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Discussion Starter #1
I am going to install a new queen in a weak (relatively speaking) colony this Saturday weather permitting. I have two deeps on this colony. The bottom is 70% drawn and the upper has been on for about 10 days. They have just begun to draw out comb in the center of the upper deep.
Should I remove a frame from the upper and put the queen cage in the space left? Just the same as I did when I first installed the package this spring except this time install in the upper deep?
I was also wondering if it would be possible to just place the new queen on the screened bottom? There should be room for the box and still allow access for the attendant bees.
What are your thoughts?
Thanks
 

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Dearslayer:
here is what I do and when I follow this script I get right at 100% acceptance rate with a good queen.

First: I locate the queen and kill her. If you have a hard time use a queen excluder between brood boxes, go back in about 5 days and the box with eggs only will have the queen. thus narrowed down she will be easier to locate.

Second: After you kill the queen, wait a week, and then destroy all of the queen cells. This will put the colony in dire straits, as they now have no queen, nor a chance of making one.

Third: Install the new queen. I don't even remove the attendants, I just remove the cork on the end with sugar, push a bobby pin [hard to find now] or a straightened paper clip through the the sugar making a little hole, and then place the queen cage between two frames of merging brood being sure the wire part of the cage is exposed so the workers can tend to the queen.

Fourth: Check back in 3-4 days. If the queen has not been released, remove the cork [leaving the cage where it was previously located] from the other end which should free the queen in due time. Close the colony back up and stay out for at least a week.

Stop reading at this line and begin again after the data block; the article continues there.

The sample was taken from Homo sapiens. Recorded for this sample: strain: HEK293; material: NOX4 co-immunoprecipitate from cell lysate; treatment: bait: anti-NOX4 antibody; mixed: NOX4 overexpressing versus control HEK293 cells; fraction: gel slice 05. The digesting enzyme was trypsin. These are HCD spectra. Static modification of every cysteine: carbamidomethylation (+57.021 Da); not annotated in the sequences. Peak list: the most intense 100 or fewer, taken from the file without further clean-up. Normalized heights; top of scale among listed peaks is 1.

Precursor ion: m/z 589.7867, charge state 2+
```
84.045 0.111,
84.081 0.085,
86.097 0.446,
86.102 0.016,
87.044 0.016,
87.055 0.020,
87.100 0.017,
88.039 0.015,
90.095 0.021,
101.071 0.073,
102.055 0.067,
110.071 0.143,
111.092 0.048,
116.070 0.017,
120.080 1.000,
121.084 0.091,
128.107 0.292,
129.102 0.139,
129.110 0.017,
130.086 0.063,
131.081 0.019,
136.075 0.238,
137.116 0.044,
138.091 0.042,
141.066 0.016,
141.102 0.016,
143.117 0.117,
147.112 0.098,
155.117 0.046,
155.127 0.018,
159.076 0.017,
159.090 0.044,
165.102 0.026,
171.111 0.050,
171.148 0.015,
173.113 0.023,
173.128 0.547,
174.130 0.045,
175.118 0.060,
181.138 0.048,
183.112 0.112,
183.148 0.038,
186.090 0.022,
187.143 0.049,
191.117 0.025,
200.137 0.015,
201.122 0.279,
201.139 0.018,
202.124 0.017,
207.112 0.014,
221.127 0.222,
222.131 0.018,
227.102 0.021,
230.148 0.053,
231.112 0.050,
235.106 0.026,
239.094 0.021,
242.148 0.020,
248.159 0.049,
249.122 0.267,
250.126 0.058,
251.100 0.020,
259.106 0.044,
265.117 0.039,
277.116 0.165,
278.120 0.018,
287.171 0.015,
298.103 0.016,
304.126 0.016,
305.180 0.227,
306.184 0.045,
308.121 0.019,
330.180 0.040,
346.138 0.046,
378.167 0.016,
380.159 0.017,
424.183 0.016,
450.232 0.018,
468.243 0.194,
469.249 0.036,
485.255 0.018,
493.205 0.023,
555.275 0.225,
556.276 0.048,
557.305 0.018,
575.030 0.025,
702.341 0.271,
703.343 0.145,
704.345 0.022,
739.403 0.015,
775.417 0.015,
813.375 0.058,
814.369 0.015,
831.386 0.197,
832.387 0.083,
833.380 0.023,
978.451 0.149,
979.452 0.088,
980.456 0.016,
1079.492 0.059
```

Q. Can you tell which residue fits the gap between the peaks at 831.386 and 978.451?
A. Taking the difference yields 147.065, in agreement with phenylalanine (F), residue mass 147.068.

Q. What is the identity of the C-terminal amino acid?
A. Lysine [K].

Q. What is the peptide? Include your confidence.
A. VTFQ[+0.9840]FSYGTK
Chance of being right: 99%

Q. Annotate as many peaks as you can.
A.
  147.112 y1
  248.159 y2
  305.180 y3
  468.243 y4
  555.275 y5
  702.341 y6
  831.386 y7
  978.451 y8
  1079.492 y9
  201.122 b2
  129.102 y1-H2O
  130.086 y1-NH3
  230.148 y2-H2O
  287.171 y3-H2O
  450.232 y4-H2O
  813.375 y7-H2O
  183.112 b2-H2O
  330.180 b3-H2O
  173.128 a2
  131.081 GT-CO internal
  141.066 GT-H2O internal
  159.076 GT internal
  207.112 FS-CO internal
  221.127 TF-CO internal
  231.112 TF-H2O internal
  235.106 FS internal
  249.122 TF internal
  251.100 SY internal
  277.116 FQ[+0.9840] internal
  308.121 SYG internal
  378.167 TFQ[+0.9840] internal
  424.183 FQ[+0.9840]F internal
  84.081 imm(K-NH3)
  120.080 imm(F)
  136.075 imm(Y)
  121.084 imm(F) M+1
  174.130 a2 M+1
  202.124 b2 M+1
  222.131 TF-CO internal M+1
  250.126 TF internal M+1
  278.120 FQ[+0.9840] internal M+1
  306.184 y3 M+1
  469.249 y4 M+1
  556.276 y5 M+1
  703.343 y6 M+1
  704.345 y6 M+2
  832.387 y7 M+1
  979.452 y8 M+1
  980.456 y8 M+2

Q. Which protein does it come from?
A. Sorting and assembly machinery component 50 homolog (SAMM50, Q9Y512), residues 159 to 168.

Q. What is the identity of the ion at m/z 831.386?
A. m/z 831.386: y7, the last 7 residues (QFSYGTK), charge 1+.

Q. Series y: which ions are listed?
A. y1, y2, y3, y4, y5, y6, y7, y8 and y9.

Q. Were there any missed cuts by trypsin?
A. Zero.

Fifth: After a week remove the queen cage [which should be empty] and check for eggs. Once eggs are spotted close the colony back up and let the queen do her thing.
 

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Discussion Starter #3
Second: After you kill the queen, wait a week, and then destroy all of the queen cells. This will put the colony in dire straits, as they now have no queen, nor a chance of making one.
Thanks DRUR. What if I put the new queen in right after removing and killing the old queen. I have already ordered the replacement queen and expect her today. I don't think I should keep her boxed up for that long. I guess I should have asaked the questions before I ordered.
 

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are you tring to split the hive or do you think that you have a bad queen. if you are trying to split,i think some of the information is questinable.
 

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Discussion Starter #5
I suspect a bad queen. This hive shows no signs of disease, mite, or SHB problems so I am going to replace the queen. My other hive has filled the bottom deep and 70% of the top deep but this hive is much slower. Not as much brood and the activity level is much less than my stronger hive.